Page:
Welcome to Day 3 of my countdown towards my online course Capturing Family History in a Book of My Things, which begins on January 16, 2022. Each day I am sharing a story about a family object, including tidbits of my process putting it together. I hope that’ll give you some ideas and inspire you to come up with your own stories. And of course I’d love it if you joined the course!
My parents’ steamer trunk from our move from the U.S. to Germany in the summer of 1964 serves as a side table in our living room.
My parents and I on the deck of the S.S. Statendam, traveling from New York to Rotterdam
The family was just my parents and me then. My brother was born later that year, and my sister followed in 1969. We actually had three steamer trunks for all of our belongings, and all three still exist. Each sibling has one.
My mom’s parents seeing us off at New York Harbor.
Holland America’s S.S. Rotterdam, 1964
Here’s one of those mysteries of putting together a family story: This postcard of Holland America’s ship S.S. Rotterdam was stuck in my collection of photos from that voyage.
However, all the official photos from that trip, like this one of my dad walking me on deck on a leash, show the emblem of the S.S. Statendam. The leash always raises eyebrows but hey, it was practical…
Side note on process: Check what’s written on photos or documents. They might not be showing what you think they are. I thought that this was a postcard of the boat we had taken.
Unfortunately the baggage label on the steamer trunk has become largely illegible.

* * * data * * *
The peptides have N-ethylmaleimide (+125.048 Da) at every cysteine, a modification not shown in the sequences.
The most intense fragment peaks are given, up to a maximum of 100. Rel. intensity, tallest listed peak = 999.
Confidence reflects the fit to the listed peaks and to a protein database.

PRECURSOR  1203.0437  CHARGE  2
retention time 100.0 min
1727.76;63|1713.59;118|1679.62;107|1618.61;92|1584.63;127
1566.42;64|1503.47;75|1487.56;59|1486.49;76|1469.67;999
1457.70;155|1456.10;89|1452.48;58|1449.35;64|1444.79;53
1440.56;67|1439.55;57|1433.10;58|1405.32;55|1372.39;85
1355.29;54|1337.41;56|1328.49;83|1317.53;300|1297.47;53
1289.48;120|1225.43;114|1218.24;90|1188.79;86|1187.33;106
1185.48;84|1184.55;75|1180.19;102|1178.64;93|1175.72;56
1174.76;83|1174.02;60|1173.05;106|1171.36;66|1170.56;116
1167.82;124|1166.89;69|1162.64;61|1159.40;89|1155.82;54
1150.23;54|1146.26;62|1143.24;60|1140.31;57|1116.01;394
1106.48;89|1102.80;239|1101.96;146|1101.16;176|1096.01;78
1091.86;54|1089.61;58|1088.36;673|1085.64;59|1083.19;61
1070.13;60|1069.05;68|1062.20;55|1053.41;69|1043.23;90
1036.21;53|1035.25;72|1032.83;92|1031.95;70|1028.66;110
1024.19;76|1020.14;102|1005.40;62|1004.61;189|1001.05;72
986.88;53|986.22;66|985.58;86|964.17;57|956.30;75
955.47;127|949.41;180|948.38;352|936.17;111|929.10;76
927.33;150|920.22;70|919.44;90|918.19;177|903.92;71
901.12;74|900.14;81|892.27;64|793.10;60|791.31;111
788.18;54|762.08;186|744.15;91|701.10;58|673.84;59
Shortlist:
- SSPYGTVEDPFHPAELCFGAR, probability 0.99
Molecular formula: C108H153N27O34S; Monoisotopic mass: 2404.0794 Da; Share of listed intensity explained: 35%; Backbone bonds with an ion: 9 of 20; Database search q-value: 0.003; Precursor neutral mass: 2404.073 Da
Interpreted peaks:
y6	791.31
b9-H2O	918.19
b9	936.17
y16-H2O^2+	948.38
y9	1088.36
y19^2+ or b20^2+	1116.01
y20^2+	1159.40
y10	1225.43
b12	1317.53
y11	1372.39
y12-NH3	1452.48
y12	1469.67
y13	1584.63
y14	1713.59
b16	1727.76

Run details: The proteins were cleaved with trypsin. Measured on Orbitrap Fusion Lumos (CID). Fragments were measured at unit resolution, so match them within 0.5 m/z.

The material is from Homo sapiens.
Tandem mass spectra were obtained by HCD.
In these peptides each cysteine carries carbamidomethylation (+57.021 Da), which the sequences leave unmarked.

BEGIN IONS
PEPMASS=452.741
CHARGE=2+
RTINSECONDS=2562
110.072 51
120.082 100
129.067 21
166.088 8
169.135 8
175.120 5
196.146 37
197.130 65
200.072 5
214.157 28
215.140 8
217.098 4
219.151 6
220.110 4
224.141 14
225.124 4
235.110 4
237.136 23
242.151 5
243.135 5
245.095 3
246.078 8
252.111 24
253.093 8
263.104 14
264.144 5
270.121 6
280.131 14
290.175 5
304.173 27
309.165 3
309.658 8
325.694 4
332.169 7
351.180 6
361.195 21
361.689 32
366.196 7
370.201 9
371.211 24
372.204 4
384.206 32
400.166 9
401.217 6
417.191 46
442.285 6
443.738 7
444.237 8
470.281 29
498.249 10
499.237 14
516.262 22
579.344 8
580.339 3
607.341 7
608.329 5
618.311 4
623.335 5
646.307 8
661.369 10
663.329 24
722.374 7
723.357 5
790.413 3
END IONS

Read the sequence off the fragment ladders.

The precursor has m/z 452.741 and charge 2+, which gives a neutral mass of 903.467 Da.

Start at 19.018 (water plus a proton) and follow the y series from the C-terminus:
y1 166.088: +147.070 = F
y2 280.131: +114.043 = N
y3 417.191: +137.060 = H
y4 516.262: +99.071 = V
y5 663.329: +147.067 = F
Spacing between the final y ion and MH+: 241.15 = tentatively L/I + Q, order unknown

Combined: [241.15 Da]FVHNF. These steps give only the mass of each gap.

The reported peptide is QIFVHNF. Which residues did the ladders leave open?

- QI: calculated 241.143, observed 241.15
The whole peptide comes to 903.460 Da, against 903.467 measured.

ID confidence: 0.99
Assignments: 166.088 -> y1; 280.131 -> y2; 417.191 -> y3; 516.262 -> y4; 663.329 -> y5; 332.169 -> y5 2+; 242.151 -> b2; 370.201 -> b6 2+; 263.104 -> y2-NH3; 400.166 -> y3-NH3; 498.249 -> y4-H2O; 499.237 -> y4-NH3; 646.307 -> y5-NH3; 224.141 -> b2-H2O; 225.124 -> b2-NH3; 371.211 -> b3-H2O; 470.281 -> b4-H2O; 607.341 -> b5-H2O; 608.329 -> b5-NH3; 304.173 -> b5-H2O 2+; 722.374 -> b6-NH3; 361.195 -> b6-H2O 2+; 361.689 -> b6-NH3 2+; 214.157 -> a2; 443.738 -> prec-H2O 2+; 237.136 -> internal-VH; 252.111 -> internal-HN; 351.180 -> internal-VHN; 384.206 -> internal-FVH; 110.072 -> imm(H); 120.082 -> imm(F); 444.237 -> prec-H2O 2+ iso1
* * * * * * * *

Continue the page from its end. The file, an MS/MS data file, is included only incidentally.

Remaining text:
The trunk came back to the U.S. with me when my husband and I moved to Chicago so I could attend the University of Chicago as a grad student. In our married student housing apartment, it served as our coffee table. It had done the same in my parents’ living room in the ’60s until they could afford proper furniture.
I always loved that label with the elegant Holland America Line logo. About ten years ago I finally had the good sense to get a glass custom cut to cover the top of the trunk. As you can see, however, the label had rubbed off in large parts by then.
I love that steamer trunk. It is such a symbol of my life between two countries – moving from the U.S. to Germany when I was a toddler, and then moving back to the U.S. as a grad student.
Note on process: It is so damn hard to get good photos of family objects! The light is wrong. Something glares. Something else reflects. But, I tell myself, I am not going to be perfectionistic about putting these stories together. The pictures don’t need to be perfect as long as they serve the purpose of capturing the object and illustrating the story I want to tell.
The trunk has always harbored cherished memorabilia.
In the top tray that you can lift out, you’ll find my high school student newspaper and old letters. Below, in the trunk’s vast cavern, I store all that fabric I haven’t yet used for sewing projects and probably never will.
Among those rolls of fabric is a top quality herringbone from my great-uncle’s store in Reichenberg.
It dates back to the 1940s and is mentioned in my memoir Jumping Over Shadows. That scratchy herringbone is, in fact, another object of family history, and it probably warrants its own story.
Another note on process: The more of these stories you write, the more ideas you have for new ones!